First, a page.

Stella Reid, local resident, CFA volunteer and owner of Wildhaven Wildlife Shelter, took this image from her property at Heidelberg-Kinglake Road, St Andrews at 3.30pm on 13 October, 2009. Both the shelter and Stella's home were totally destroyed during the Black Saturday Bushfires on Saturday 7th February, 2009. All of their animals in care perished and Stella's husband, Alan was very fortunate to survive, as many neighbours perished in the fire.

Stella and Alan have rebuilt Wildhaven and continue their work in caring for injured and orphaned wildlife. The two young kangaroos seen embracing in the image, were the first wildlife brought to Wildhaven, following the Black Saturday Bushfires.

Stella offered this photograph, along with one other image, for inclusion in the community-led Bushfire Photo Exhibition, which featured thirty-five local photographs, at the Bridges Restaurant/Nursery, Hurstbridge, held between February and March 2010.

This image was also published in the book 'Footsteps in the Ash' which documents St Andrews' and Strathewen's experiences during Black Saturday. This images sold more than any other photograph during the exhibition. This image is part of the the Victorian Bushfire Collection and is supported by a series of interviews undertaken with Stella and Alan Reid.

Description of Content

This digital colour photograph documents two kangaroos in an embrace, in a bush clearing, St Andrews, November 2009. These kangaroos were made orphans due to the Black Saturday bushfires and are very close. Cooper (right) and Merlot (left), two young Grey Kangaroos, are standing within a bush clearing at Wildhaven Wildlife Shelter. Part of the Kinglake National Park can be seen in the background; with burnt tree trunks and new undergrowth visible. Stella noted: 'He always gave her a cuddle. She never left his side. Merlot had been with her dead mother for three days before she was found, near death. Cooper helped her to survive. We can not give them the will to live, that has to come from within. Sometimes they just give up, the loss of their mum is too much for the tiny joeys. We all need a reason to live'. [interview, Stella Reid, 13 May 2011]. The pair dominate the centre of the image, one kangaroo, its eyes closed while the other, open. In the background the once burnt eucalypts are regenerating with new growth sprouting from their trunks, while on the ground, new green grasses and saplings are growing. In documenting the physical effects of bushfire this image represent the ways fire damage promotes new life and how native animals adapt and cope with these changes to their environment.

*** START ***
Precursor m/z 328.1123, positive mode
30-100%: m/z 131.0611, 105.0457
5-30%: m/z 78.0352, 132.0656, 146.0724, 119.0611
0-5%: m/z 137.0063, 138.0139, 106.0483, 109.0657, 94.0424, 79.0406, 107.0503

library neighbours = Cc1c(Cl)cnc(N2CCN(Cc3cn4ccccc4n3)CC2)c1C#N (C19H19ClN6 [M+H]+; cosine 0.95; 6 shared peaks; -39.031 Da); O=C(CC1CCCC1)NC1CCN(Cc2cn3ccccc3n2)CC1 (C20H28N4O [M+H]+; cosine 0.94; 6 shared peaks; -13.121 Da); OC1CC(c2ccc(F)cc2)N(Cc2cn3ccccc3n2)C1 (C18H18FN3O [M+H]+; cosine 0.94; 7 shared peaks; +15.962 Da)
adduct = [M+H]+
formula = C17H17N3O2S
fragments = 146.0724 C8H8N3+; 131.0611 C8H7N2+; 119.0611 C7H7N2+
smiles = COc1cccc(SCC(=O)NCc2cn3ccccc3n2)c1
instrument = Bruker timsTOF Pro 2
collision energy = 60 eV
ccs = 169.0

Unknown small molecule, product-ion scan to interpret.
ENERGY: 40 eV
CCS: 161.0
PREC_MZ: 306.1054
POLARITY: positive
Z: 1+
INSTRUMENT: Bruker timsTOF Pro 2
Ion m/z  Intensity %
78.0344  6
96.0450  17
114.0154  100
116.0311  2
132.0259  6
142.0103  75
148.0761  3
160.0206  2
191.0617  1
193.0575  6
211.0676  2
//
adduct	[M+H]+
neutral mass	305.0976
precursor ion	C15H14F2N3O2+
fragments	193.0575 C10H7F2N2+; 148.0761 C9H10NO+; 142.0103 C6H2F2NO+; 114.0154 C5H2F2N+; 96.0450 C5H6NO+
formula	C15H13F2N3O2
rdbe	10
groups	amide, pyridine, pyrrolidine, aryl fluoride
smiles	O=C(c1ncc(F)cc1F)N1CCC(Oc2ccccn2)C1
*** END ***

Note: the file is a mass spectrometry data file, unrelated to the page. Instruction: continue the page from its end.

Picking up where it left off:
Physical Description

Digital photograph.


The bushfires of Black Saturday, 7 February 2009, caused significant loss of life and damage to personal and community property, and state infrastructure - and became the worst bushfire disaster in Australia's history. The Kilmore East fire swept over Mount Sugarloaf on Black Saturday destroying most of the small settlement of Strathewen and causing the largest loss of life of any community in Victoria. Despite the high death toll and widespread devastation, an astonishing number of creative projects have arisen to give comfort and help in the recovery efforts. This photograph is one of many that were used in a local photographic display and a publication which documented the many stories of loss and survival.

The image represents the dedication and love that Australian native animal carers have for the animals they nurse back to health and how this aids in the eventual regeneration associated with natural disasters. It reveals the challenges faced by carers in the aftermath of a disaster and how these challenges can shape the future. It is an important and rare document of the photographer's personal experience as a local resident during Black Saturday.

The image is a poignant symbol of the loss, regrowth and renewal that Stella and Alan Reid (and other residents) hit by the fires, have experienced.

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